The third strategic initiative is to optimize entertainment through its partnerships with several major studios including Disney and Warner Bros. Consumer Products and WWE. Mattel has already begun releasing extensive products for two of this summer's blockbuster movies–Green Lantern and Cars 2. The entertainment group is being led by Holly Stein, vice president, licensing acquisitions.

Another important part of the "future of play" global strategy, says Zeegers, is how Mattel is transferring the power of its iconic brands into locally relevant businesses.

"Consumers on the one hand are more globalized, yet more verbal about local triggers," explains Zeegers. "We need to manage both and be truly global in our approach, yet execute in a locally relevant way."

Mattel also realizes the importance of content even though the company hasn't rushed into the major development of feature films for its iconic brands. The company's content is best described as a "multi-screen" strategy that focuses on direct-to-video, online, video games, social networks, publishing and television specials.

For example, Barbie recently released its 20th DVD, Barbie: A Family Secret, and Barbie: Princess Charm School is scheduled for release in the fall. A new holiday DVD, Barbie: A Perfect Christmas will also be released. Hot Wheels features "Battle Force 5," and Monster High now has more than 35 webisodes.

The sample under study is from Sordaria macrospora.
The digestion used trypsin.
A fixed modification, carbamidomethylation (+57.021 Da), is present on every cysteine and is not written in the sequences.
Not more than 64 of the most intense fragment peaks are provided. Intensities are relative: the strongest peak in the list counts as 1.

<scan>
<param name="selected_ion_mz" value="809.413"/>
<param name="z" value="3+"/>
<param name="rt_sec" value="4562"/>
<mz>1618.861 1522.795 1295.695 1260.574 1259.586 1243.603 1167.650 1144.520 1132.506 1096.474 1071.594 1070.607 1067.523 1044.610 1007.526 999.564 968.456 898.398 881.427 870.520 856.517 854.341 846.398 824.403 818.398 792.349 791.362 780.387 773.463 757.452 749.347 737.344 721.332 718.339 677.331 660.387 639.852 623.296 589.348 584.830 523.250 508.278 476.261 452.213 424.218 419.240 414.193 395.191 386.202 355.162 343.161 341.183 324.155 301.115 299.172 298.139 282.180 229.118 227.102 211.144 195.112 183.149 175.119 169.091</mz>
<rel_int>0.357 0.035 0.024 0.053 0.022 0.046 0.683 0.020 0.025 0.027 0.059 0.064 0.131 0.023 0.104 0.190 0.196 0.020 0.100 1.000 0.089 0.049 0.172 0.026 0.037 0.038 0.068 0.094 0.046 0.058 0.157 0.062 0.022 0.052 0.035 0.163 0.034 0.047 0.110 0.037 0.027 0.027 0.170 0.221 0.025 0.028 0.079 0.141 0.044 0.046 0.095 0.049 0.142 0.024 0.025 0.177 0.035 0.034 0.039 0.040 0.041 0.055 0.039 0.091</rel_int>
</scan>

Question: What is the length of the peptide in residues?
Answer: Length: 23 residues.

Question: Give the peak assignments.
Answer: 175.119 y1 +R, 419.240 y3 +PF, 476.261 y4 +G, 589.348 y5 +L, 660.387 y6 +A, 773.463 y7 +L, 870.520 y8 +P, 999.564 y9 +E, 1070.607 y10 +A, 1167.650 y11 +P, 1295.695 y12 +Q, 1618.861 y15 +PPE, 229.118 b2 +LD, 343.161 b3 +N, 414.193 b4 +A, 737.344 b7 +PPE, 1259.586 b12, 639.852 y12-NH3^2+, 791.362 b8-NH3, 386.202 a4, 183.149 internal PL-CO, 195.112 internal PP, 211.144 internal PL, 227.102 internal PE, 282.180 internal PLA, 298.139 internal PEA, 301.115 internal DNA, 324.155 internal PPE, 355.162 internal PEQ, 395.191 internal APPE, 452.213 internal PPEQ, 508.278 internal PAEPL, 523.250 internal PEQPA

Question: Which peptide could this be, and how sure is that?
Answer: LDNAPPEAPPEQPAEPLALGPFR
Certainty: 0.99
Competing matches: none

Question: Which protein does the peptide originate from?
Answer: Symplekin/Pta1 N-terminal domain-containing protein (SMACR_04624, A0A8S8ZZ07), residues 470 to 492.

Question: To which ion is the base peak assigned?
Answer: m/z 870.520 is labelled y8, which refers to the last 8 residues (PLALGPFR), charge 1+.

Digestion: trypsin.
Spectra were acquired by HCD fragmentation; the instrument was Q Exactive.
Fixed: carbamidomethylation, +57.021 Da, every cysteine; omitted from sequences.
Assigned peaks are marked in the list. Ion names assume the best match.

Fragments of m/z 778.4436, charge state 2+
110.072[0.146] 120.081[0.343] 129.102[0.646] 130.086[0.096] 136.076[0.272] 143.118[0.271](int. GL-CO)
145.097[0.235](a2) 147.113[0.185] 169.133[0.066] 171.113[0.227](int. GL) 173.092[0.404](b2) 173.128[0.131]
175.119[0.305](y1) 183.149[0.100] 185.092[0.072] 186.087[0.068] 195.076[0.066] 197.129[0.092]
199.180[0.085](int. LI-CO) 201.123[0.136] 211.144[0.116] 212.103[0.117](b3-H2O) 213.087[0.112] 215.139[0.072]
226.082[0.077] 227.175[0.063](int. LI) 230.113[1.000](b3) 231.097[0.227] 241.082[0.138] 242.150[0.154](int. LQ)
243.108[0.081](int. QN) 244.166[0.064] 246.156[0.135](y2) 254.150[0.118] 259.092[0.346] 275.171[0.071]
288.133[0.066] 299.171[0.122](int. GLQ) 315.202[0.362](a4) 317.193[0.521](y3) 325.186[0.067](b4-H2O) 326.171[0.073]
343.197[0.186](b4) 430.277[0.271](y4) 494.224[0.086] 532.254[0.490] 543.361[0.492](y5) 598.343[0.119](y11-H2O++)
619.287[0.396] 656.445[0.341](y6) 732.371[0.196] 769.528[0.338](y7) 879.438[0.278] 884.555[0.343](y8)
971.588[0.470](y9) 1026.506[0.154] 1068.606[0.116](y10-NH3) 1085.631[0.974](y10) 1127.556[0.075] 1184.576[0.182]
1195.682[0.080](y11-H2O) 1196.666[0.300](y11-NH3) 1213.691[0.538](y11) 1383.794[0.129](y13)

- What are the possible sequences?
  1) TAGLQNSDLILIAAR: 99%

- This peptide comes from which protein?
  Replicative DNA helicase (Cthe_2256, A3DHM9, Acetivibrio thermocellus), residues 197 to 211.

Mattel's understanding of retail and its strong relationships worldwide are also critical to its think global, act local focus, as well as its marketing and merchandising programs. While retail is becoming more globalized, Zeegers also realizes retail has a huge local component and it differs greatly from one country to another.

"Our key global accounts need to understand the strategic objectives of every retailer. Mattel brands are usually present in over 35 buy-in categories and we can help retailers achieve their growth objectives and create a win-win situation for them and for our licensees," she says.

"We are a company that has iconic brands that we are able to keep relevant," she explains. "We are moving from toys to play, from brand awareness to friends awareness, from TV commercials to experiential marketing. We are truly a global company with global brands and global appeal, but with local relevance, local retail relationships and local understanding of our consumers."

Considering its impressive and diverse initiatives across its brand portfolio worldwide, Mattel is not only focused on the "future of play," but the company is focused on the future of growth and is playing to win.